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Wasting leaflets to ask residents about waste

A London Borough council which sent out 33,000 questionnaires to ask its residents about recycling only received 3,100 responses, meaning that over 29,000 questionnaires were wasted.

Lambeth Borough Councils recycling consultation saw only 9.4% of the leaflets returned as the majority of residents failed to respond to the questionnaire.

However, despite the wasted leaflets, Lambeth Council insists that targeting residents in this way was the most effective and response rates would have been even lower had they not sent out leaflets.

A council spokesman said: Its impossible to properly consult residents on important issues without using paper by only consulting via the website we would have excluded many residents, particularly older people, from having their say.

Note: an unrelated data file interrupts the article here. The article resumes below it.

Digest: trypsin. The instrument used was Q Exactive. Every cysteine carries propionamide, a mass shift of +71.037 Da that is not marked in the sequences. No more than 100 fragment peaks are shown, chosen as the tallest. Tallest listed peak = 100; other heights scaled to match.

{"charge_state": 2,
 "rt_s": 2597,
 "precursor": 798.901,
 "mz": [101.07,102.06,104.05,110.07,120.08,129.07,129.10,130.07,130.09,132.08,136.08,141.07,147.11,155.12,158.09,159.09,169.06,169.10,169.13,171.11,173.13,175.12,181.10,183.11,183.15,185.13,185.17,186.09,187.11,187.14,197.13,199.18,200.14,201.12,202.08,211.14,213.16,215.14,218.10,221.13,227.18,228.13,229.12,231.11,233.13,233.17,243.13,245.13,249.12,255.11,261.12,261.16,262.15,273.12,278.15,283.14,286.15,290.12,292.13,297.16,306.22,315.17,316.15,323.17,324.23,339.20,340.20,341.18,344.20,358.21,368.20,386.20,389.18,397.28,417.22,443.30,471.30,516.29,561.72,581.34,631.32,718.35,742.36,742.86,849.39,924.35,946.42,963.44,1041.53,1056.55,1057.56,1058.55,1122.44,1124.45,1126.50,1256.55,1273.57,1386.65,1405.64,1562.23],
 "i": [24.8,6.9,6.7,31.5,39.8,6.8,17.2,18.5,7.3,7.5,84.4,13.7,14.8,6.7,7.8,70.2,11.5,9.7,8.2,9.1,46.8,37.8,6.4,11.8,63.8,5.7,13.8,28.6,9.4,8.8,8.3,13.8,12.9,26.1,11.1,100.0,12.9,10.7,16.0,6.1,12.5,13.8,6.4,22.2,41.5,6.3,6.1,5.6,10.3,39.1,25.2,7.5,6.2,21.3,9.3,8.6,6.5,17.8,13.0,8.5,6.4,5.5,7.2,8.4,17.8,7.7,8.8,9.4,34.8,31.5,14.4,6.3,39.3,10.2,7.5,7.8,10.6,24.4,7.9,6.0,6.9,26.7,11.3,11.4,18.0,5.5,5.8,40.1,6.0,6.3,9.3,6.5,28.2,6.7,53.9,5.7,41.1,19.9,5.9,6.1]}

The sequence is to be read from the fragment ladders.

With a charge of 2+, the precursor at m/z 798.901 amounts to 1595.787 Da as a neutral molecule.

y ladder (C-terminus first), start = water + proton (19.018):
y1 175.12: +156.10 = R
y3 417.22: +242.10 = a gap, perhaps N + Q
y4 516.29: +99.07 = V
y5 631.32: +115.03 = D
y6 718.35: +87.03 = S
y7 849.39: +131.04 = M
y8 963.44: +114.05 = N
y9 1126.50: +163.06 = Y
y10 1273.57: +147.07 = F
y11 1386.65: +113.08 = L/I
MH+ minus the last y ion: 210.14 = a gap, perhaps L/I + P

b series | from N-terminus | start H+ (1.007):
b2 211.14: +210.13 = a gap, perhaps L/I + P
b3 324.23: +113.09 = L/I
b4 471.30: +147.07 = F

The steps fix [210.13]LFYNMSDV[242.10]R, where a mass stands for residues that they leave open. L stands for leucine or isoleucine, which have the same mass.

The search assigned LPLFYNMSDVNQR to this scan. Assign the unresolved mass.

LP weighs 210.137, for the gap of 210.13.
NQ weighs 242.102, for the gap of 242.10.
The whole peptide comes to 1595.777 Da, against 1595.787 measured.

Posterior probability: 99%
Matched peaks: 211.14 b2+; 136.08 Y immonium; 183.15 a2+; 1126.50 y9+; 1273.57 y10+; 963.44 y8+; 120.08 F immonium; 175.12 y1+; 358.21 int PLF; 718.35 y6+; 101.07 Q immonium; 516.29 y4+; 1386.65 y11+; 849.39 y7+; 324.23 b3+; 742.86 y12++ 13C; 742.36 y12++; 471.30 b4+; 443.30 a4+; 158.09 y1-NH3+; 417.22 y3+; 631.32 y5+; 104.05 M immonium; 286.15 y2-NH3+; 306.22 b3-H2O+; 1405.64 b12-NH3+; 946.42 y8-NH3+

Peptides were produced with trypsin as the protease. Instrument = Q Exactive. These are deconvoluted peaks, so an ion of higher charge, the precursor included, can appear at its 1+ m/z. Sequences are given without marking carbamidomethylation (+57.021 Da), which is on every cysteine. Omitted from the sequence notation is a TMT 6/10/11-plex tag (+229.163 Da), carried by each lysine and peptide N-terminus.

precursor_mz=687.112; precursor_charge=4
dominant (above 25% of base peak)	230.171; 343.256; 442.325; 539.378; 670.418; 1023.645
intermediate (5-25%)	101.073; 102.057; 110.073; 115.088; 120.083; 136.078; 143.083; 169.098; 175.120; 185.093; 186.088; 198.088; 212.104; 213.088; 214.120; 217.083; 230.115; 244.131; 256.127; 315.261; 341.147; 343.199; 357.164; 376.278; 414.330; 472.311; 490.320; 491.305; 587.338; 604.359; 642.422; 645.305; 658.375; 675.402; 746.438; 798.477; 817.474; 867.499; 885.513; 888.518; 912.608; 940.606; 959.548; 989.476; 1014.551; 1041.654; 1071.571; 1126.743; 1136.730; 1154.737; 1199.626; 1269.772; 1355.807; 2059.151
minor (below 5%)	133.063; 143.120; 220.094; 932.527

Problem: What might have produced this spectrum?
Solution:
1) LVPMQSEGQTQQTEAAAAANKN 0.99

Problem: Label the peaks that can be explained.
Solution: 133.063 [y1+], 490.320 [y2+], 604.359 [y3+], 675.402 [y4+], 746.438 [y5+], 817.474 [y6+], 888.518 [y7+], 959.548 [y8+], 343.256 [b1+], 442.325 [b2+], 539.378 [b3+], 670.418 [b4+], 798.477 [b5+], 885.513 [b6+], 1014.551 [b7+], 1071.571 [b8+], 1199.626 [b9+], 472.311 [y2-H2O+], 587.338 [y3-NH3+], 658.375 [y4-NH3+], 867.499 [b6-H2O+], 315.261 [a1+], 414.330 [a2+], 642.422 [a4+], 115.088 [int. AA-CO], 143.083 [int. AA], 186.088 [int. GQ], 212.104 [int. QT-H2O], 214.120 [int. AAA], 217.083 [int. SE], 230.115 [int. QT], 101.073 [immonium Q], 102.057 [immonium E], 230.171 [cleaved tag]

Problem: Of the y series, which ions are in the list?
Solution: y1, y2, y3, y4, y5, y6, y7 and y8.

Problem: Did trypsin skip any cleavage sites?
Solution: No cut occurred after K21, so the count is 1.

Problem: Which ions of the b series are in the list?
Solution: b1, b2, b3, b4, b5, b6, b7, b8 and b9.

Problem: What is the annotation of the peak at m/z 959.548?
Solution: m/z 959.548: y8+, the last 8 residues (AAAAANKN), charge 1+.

Increasing recycling is one of our absolute top priorities and this consultation was crucial in gathering information on recycling habits and public feedback on how we should increase recycling in the future, and we were satisfied with the response rate.

The results of the survey would seem to reflect this view with 65.5% of respondents saying that their preferred communication method for waste and recycling was via leaflets and letters through the door.

But some believed there was no need for Lambeth to conduct such a survey with it better to consult with residents face to face.

Recycling is a fairly straightforward thing so I am not sure why they need to spend all this money on asking people about it, said Green Party candidate for Dulwich and West Norwood Shane Collins.

It would be much better to speak to residents door to door or instead of asking busy householders, just check best practice in other areas.

Collins was also keen to emphasise the role of community groups in helping with this kind of research.

He said: The council could get community champions and people who are interested in recycling to interview residents about it and obviously pay them to do so.

Lambeth Council stood by its decision.

A spokesman said: Paper forms were by far the most popular way for people to respond, with 90% of people who responded using them, and we of course used recycled paper.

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